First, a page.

SAN DIEGO — History is a fickle beast.
Almost always open to conjecture, it rarely passes up the chance to avoid controversy--especially where legends are concerned. History can be kind--or incredibly, indelibly mean. It can give credit to true believers, and deservers. Or break the reputation of those who merit a far better kiss of fate.
San Diego is no different from any city as far as lore is concerned. Who gets credit for the legends of "America's Finest City"? Is it a pioneer, a clear thinker, a creative soul, a hard worker with a heart in the right place? Or is it someone who happened along at just the right time to inherit a priceless bit of folklore that he or she can cling to forevermore?
How often have you wondered who decided this or that about San Diego? Or any place you've lived? Is credit in the right hands, right name, right place? Does it matter? Did it ever?
How has who decided the important decisions about your town changed or affected your life, your daily motion? What about the not-so-important decisions, the obvious you never knew existed?
Examining "who decided" is like taking a look at how fate and time shape a city, at how who gets the credit may not always be the truest telling of what really happened.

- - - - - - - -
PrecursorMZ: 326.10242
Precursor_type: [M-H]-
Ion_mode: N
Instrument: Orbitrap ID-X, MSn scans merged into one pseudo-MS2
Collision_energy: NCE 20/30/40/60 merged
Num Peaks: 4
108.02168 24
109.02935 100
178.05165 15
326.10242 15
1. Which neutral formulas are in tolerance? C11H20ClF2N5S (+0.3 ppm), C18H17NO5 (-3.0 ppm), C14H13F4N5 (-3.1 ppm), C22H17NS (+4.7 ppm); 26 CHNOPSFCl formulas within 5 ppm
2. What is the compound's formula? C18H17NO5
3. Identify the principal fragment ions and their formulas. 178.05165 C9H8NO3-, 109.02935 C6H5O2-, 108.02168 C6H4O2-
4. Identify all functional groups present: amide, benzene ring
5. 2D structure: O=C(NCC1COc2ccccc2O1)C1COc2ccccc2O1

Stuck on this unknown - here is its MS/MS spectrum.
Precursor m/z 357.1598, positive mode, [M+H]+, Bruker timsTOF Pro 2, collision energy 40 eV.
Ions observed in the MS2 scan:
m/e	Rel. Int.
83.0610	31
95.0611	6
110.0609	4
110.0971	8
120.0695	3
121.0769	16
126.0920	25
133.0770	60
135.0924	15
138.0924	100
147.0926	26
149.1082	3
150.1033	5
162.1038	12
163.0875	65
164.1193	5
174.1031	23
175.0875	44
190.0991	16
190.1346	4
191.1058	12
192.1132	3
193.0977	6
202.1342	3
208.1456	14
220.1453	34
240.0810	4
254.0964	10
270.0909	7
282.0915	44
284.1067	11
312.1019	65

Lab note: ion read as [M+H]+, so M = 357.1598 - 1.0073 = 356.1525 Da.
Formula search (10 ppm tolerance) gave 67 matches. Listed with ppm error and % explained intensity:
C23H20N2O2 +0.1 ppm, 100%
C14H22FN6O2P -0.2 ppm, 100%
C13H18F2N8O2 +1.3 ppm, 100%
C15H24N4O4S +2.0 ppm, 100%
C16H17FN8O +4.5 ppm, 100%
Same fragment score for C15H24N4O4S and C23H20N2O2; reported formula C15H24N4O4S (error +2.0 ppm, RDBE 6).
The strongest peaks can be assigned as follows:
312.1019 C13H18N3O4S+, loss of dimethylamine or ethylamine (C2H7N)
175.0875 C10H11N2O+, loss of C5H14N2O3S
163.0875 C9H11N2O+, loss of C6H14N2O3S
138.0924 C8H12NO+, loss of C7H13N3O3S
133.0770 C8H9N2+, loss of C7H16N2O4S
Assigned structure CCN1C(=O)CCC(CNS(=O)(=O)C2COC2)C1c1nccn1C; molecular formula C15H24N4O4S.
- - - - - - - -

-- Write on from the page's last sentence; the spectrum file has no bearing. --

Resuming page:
Or why . . .
Former Gov. Pat Brown and John Alessio, past owner of the Hotel del Coronado.
Alessio, one of Brown's biggest, wealthiest supporters, decided that, to finance the building of a bridge, bonds would have to be sold. To sell bonds, all sources of competition--meaning the ferry boat--would have to be dry docked. After all, who would pay the ticket for a giant bridge if a little ferry was chug-chug-chugging away, taking would-be toll payers to where the bridge would take them--San Diego.
According to Mary Kay Forsyth, executive vice president of the Coronado Chamber of Commerce, Brown and Alessio left open the possibility of ferry service resuming--once the bridge was paid off. The anticipated date of that was 2001.
Surprisingly, Forsyth said, bonds to the bridge may be retired next year. Still, she doesn't foresee the resumption of ferry service anytime soon.
"It would have to be strictly private funding," she said. "And it would have to be a pedestrian-only ferry. An auto ferry (which the old one was) is obsolete in this day and age. Not even private funding could buy that. And where in hell would people park on either side of the bridge? You don't have it in Coronado, you don't have it in San Diego.
"My opinion is, we're stuck with the bridge--as the only transportation artery--for a long time to come, no matter how misty anybody gets about a silly old boat."